As of May 5, Gujarat’s tally stood at 5,804 COVIDpositive patients and 319 deaths. On May 2, the State recorded a sharp spike with 374 new cases in 24 hours. On May 3, there were 28 deaths in a single day. The State’s largest city, Ahmedabad, is a “hotspot as” and the worst affected urban centre in the State with 4,076 cases and 234 deaths as of May 5, according to Gujarat’s Health and Family Welfare Department. Far from flattening, the curve seems to be rising at a rate far above the national average.

Gujarat’s failure in containing the virus exposes some harsh realities on Prime Minister Narendra Modi’s home turf. Why is this supposedly prosperous State hit so hard? Among the factors identified by experts, the most pertinent perhaps is an increased economic and health vulnerability of the population, notwithstanding Gujarat’s claims of a high growth rate. Indira Hirway, director and professor of economics at the Centre for Development Alternatives in Ahmedabad, said: “There is a difference in growth and development. The State places negligible emphasis on social development. The pandemic has proved how unprotected people here are.”

Data published by the Union Health and Family Welfare Ministry in early May calculates Gujarat’s death rate at a frightening 22.6 per cent against the national average of 10.8 per cent. Italy had seen a 26 per cent death rate at the peak of the curve. Gujarat’s fatality rate is at 5.4 per cent against Maharashtra’s 4.2 per cent and Delhi’s 1.6 per cent and the national average (as of early May) of 3.3 per cent.

Ahmedabad Municipal Commissioner Vijay Nehra told media persons that cases were doubling every four days on an average through most of April, a rate at which the State might have ended up with 50,000 cases by May 15. The rate of doubling of cases had been brought down to nine days, but it was still too early to feel relief, he said.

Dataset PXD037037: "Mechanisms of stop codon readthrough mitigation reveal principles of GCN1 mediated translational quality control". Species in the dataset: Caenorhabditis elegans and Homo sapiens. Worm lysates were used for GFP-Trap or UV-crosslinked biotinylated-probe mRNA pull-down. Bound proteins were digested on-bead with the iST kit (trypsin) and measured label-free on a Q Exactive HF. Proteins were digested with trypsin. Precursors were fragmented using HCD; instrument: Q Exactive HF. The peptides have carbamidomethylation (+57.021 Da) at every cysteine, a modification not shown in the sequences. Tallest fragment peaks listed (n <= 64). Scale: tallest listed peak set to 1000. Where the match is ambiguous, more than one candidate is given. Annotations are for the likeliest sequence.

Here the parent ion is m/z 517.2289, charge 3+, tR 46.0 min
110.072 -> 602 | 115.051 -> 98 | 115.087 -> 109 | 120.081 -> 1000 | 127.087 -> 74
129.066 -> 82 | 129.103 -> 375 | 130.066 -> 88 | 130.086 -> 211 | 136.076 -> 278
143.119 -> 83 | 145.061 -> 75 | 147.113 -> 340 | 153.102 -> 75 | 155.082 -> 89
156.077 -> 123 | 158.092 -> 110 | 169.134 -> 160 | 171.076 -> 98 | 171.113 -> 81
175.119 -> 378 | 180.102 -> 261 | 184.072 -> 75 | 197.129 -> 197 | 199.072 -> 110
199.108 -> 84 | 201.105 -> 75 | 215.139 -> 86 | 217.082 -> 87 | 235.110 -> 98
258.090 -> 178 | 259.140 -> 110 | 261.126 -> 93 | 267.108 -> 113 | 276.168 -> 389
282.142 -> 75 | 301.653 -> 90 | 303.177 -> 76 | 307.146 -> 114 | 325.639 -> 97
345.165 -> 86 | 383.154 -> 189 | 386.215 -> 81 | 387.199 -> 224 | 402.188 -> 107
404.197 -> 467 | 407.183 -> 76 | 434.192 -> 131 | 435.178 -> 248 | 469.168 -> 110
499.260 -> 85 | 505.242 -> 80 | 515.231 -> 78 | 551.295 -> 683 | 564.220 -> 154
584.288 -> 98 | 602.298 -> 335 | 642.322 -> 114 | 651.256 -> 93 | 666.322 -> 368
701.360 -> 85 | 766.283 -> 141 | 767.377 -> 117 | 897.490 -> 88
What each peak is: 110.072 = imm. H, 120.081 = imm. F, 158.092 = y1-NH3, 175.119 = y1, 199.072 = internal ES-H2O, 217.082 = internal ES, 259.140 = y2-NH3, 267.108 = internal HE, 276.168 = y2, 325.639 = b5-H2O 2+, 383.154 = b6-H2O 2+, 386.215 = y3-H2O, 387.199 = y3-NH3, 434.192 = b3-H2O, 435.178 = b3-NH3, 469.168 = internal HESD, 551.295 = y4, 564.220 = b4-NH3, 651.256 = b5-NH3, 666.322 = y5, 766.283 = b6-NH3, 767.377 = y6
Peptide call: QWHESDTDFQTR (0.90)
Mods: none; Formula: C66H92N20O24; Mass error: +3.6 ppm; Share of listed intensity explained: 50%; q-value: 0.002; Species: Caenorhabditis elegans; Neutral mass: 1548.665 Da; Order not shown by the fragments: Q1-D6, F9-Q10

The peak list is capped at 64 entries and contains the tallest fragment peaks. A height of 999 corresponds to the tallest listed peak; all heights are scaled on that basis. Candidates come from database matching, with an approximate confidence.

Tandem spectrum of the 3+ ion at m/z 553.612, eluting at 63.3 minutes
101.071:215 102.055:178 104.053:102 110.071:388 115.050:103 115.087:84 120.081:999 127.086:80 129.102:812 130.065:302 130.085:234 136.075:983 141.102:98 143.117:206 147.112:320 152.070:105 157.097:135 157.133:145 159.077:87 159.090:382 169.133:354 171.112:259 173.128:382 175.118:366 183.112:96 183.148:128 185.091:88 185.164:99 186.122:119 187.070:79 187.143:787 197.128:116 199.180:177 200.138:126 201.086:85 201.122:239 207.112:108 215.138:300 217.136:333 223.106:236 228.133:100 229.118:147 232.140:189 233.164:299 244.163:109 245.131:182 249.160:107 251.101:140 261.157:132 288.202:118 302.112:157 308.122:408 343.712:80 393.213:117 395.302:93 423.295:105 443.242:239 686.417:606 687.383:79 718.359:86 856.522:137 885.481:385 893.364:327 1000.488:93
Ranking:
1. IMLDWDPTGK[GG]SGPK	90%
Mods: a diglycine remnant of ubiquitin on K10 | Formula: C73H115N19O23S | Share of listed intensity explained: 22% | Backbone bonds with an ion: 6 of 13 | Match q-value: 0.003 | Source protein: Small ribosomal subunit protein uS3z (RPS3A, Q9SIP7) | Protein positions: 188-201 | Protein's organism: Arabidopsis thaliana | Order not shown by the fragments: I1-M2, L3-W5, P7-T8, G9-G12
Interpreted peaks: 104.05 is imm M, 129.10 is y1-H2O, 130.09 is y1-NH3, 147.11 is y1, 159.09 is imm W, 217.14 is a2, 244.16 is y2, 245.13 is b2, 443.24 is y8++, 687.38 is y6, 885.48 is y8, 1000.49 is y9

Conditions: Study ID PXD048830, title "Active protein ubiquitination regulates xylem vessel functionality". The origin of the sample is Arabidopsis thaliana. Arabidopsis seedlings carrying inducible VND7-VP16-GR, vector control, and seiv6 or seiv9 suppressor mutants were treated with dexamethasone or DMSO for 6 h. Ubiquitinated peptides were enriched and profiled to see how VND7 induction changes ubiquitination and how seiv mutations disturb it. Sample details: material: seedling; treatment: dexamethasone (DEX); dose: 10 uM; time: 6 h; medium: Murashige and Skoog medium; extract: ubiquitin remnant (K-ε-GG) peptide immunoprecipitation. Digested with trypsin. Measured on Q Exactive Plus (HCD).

Nehra said the Ahmedabad Municipal Corporation (AMC) was using a “proactive approach” called EPIC, involving “Enhanced Testing, Intensive Surveillance, Proactive Detection and Corona Checkposts”. The city has eight designated COVID hospitals and six quarantine centres. The State has a total of 19 COVID hospitals which have a total capacity of 2,200 beds. The AMC says 31 private hospitals across districts have been recruited for COVID treatment.

Dakxin Chhara, a documentary film-maker based in Ahmedabad, said: “Given the circumstances they are doing what they can, but it is not at all adequate and there is a lot of chaos.” Chhara said his uncle was put in a COVID isolation ward in a hospital even though he tested negative. “It was absolute hell for the family. We did not even know how to contact our uncle as he was being shunted around wards within the civil hospital.”

Gujarat with its several big, medium and small industries is highly globalised and Ahmedabad sees a considerable amount of international travel. In addition to people travelling for business, there is considerable traffic of the Gujarati diaspora visiting the home State; many Gujaratis also take foreign holidays. There is a theory that the L strain of the virus, which is considered very strong, entered the State directly through business travellers from China. The theory has been debunked by a few scientists but is still debated. There is a possibility that travel between Mumbai and Gujarat could have added to the problem.

Hirway, who has written extensively on Gujarat’s development, said there were three main factors for the spread: Ahmedabad’s insufficient and casual attitude towards testing at the start; the city’s congested ghettos; and the high vulnerability of the poorer sections such as the daily-wage migrants. “Gujarat is very different from other States. There is a huge informal workforce that is highly vulnerable with no access to health care. Gujarat is going the wrong way. It may show economic growth but at the cost of other things,” she said.

The red zone in Ahmedabad is within the walled city where the minority Muslim population lives. There are large families packed in small homes, which does not work in favour of distancing norms and lockdown compliance. Statistics show that the largest number of cases are in the central zones of Ahmedabad, where poor people, Muslims and Dalits live.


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May 22, 2020